How a complex negotiation between teams became a fight for human survival between a nuclear-armed AI and one man’s mouse.
We used to like to say that Bishkek was not the end of the world—but you could see it from there.
Much diplomatic work gets done—and information gathered—in social settings, especially when some alcohol is involved.
When journalist Harrison Salisbury first visited the Soviet Union in 1944, he tucked a copy of what he called “the last, best” guidebook into his gas mask bag.
Eighteen scholars from around the world join the Davis Center community remotely this year. Learn more about them and their work.
You are deep into a negotiation, and after weeks of back and forth, you are finally close to a deal. But when you check in with your organization, you determine that a specific issue you fought for no longer suits your organization’s best interests. Now what?
We are pleased to introduce the ten students who make up this year's REECA cohort. A variety of research interests are represented, some of which include economic and democratic development in Central Asia, Soviet nationality problems, and Russian legal history. The students' backgrounds include...
An expanded guide to the Harvard Project on the Soviet Social System, a collection of anonymous interviews in which several hundred Soviet displaced persons and defectors described their experiences in the USSR prior to and during World War II, is now available.
Although I had met Islam Karimov once or twice before my arrival at Tashkent in October, 1997, I hardly knew him. He evidently knew a lot about me.
Sarah Cameron's Hungry Steppe has changed public discourse about a famine of 1932–33 that claimed the lives of a quarter of Kazakhstan's population.
The Eighteenth-Century Russian Studies Association has awarded Davis Center Associate John P. LeDonne the 2020 Marc Raeff Book Prize for Forging a Unitary State: Russia’s Management of the Eurasian Space, 1650-1850 (Toronto: University of Toronto Press, 2020). The Marc Raeff Prize is given each...
In 1790, in St. Paul's Churchyard, London, Henry Carington Bowles and Samuel Carver looked about their busy printshop and decided it was the right moment to introduce the English-speaking world to a new game called "A "Geographical Game of the World."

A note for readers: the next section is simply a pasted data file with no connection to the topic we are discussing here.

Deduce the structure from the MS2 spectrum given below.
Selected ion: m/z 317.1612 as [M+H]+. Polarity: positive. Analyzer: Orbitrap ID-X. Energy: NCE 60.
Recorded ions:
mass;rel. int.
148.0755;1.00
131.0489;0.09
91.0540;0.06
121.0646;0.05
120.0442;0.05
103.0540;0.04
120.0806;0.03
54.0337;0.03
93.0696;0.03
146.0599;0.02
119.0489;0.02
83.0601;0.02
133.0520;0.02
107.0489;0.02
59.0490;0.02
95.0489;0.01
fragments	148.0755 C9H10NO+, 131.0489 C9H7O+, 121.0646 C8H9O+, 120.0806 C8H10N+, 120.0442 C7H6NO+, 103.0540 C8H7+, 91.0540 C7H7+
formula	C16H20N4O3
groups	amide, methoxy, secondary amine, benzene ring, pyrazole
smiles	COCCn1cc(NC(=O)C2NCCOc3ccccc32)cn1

For the 2021–2022 academic year, the Davis Center will award one postdoctoral fellowship in history and one postdoctoral fellowship in literature and culture. We welcome research proposals on topics related to the study of Eurasia.
We’ve all read 1984. We’re all aware of how governments can use technology and surveillance to shift state-societal relations. Thanks to Edward Snowden, we’re also aware that the mass monitoring of citizens is no longer just science fiction. It’s a reality in our own country today.
The winner of ASEEES 2020 Davis Center Book Prize is Lenka Bustikova (REECA AM '04) for her book, Extreme Reactions: Radical Right Mobilization in Eastern Europe (Cambridge U Press).
The annual Association for Slavic, East European, and Eurasian Studies (ASEEES) convention will run virtually November 5-8 and 14-15.
My first encounters with Central Asia occurred in 1995-1997 while I was serving as Special Assistant to Ambassador Jim Collins, the State Department’s Ambassador-at-Large for the New Independent States. Before assuming this position, I had witnessed the collapse of the Soviet Union working out...
Six academic institutions from the United States, Russia, and Europe welcome the inaugural cohort of the Arms Control Negotiation Academy (ACONA), a new, highly selective program that will train 16 emerging international security leaders in arms control history, technology, and negotiations
Earlier this year, before the pandemic hit Central Asia, the Davis Center hosted a talk China’s Belt and Road Initiative in the region by Dirk van der Kley. It was based on a thorough multiyear study drawing on findings of field research in Kazakhstan, Kyrgyzstan, and Tajikistan.
When Harvard announced that the remainder of the Spring 2020 semester would be completed online, educators were pressed to alter their carefully crafted curricula for the digital sphere. For Arvid Bell, lecturer on government at the Faculty of Arts and Sciences, virtual lectures in lieu of in-...